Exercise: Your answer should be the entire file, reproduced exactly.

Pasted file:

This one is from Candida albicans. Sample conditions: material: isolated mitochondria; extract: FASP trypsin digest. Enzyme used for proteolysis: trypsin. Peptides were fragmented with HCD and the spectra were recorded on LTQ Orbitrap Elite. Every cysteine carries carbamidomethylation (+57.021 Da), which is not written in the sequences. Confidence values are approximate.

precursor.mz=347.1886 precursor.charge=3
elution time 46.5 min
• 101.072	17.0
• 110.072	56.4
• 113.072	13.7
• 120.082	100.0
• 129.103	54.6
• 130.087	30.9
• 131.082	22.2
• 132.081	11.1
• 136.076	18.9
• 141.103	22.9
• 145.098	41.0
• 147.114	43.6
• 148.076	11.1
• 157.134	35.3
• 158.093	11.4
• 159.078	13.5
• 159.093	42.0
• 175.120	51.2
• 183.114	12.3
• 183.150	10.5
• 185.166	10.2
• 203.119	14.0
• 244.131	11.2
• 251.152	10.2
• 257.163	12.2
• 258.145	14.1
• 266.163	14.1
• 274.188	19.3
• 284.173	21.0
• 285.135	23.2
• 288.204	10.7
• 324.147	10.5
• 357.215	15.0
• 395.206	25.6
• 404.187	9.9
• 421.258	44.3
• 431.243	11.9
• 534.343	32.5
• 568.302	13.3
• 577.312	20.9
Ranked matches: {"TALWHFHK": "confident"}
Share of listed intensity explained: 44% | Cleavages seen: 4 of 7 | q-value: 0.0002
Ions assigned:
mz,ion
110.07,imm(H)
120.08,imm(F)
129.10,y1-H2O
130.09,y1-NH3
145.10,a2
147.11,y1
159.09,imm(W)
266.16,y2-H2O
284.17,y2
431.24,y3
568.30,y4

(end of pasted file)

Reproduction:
This one is from Candida albicans. Sample conditions: material: isolated mitochondria; extract: FASP trypsin digest. Enzyme used for proteolysis: trypsin. Peptides were fragmented with HCD and the spectra were recorded on LTQ Orbitrap Elite. Every cysteine carries carbamidomethylation (+57.021 Da), which is not written in the sequences. Confidence values are approximate.

precursor.mz=347.1886 precursor.charge=3
elution time 46.5 min
• 101.072	17.0
• 110.072	56.4
• 113.072	13.7
• 120.082	100.0
• 129.103	54.6
• 130.087	30.9
• 131.082	22.2
• 132.081	11.1
• 136.076	18.9
• 141.103	22.9
• 145.098	41.0
• 147.114	43.6
• 148.076	11.1
• 157.134	35.3
• 158.093	11.4
• 159.078	13.5
• 159.093	42.0
• 175.120	51.2
• 183.114	12.3
• 183.150	10.5
• 185.166	10.2
• 203.119	14.0
• 244.131	11.2
• 251.152	10.2
• 257.163	12.2
• 258.145	14.1
• 266.163	14.1
• 274.188	19.3
• 284.173	21.0
• 285.135	23.2
• 288.204	10.7
• 324.147	10.5
• 357.215	15.0
• 395.206	25.6
• 404.187	9.9
• 421.258	44.3
• 431.243	11.9
• 534.343	32.5
• 568.302	13.3
• 577.312	20.9
Ranked matches: {"TALWHFHK": "confident"}
Share of listed intensity explained: 44% | Cleavages seen: 4 of 7 | q-value: 0.0002
Ions assigned:
mz,ion
110.07,imm(H)
120.08,imm(F)
129.10,y1-H2O
130.09,y1-NH3
145.10,a2
147.11,y1
159.09,imm(W)
266.16,y2-H2O
284.17,y2
431.24,y3
568.30,y4